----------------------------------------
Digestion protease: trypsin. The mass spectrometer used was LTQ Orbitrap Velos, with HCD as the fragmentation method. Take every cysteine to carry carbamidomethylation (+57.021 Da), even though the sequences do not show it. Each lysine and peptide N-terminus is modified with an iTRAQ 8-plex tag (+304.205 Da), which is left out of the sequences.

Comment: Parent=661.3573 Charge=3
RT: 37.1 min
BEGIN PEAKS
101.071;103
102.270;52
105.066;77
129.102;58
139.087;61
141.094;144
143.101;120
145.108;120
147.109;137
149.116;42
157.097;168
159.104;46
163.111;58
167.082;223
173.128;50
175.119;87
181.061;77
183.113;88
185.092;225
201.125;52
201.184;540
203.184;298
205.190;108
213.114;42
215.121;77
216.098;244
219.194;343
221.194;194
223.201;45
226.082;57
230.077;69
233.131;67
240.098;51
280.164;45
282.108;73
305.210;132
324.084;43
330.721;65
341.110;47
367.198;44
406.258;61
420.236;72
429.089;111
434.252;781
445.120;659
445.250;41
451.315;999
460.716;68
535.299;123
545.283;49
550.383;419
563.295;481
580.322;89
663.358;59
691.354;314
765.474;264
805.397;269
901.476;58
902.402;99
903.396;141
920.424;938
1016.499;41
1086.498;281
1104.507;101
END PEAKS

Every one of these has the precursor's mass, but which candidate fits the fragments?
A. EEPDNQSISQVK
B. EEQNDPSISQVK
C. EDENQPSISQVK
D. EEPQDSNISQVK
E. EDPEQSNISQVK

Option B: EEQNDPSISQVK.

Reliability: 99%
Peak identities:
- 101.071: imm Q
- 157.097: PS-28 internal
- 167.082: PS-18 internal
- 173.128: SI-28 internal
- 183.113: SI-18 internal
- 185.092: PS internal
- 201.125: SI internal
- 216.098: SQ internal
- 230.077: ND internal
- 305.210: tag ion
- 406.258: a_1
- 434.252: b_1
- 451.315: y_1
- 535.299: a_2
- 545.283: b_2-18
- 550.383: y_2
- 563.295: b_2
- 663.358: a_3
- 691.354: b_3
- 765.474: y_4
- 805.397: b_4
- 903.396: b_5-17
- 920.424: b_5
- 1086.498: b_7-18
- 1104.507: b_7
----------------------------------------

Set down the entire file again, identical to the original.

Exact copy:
Digestion protease: trypsin. The mass spectrometer used was LTQ Orbitrap Velos, with HCD as the fragmentation method. Take every cysteine to carry carbamidomethylation (+57.021 Da), even though the sequences do not show it. Each lysine and peptide N-terminus is modified with an iTRAQ 8-plex tag (+304.205 Da), which is left out of the sequences.

Comment: Parent=661.3573 Charge=3
RT: 37.1 min
BEGIN PEAKS
101.071;103
102.270;52
105.066;77
129.102;58
139.087;61
141.094;144
143.101;120
145.108;120
147.109;137
149.116;42
157.097;168
159.104;46
163.111;58
167.082;223
173.128;50
175.119;87
181.061;77
183.113;88
185.092;225
201.125;52
201.184;540
203.184;298
205.190;108
213.114;42
215.121;77
216.098;244
219.194;343
221.194;194
223.201;45
226.082;57
230.077;69
233.131;67
240.098;51
280.164;45
282.108;73
305.210;132
324.084;43
330.721;65
341.110;47
367.198;44
406.258;61
420.236;72
429.089;111
434.252;781
445.120;659
445.250;41
451.315;999
460.716;68
535.299;123
545.283;49
550.383;419
563.295;481
580.322;89
663.358;59
691.354;314
765.474;264
805.397;269
901.476;58
902.402;99
903.396;141
920.424;938
1016.499;41
1086.498;281
1104.507;101
END PEAKS

Every one of these has the precursor's mass, but which candidate fits the fragments?
A. EEPDNQSISQVK
B. EEQNDPSISQVK
C. EDENQPSISQVK
D. EEPQDSNISQVK
E. EDPEQSNISQVK

Option B: EEQNDPSISQVK.

Reliability: 99%
Peak identities:
- 101.071: imm Q
- 157.097: PS-28 internal
- 167.082: PS-18 internal
- 173.128: SI-28 internal
- 183.113: SI-18 internal
- 185.092: PS internal
- 201.125: SI internal
- 216.098: SQ internal
- 230.077: ND internal
- 305.210: tag ion
- 406.258: a_1
- 434.252: b_1
- 451.315: y_1
- 535.299: a_2
- 545.283: b_2-18
- 550.383: y_2
- 563.295: b_2
- 663.358: a_3
- 691.354: b_3
- 765.474: y_4
- 805.397: b_4
- 903.396: b_5-17
- 920.424: b_5
- 1086.498: b_7-18
- 1104.507: b_7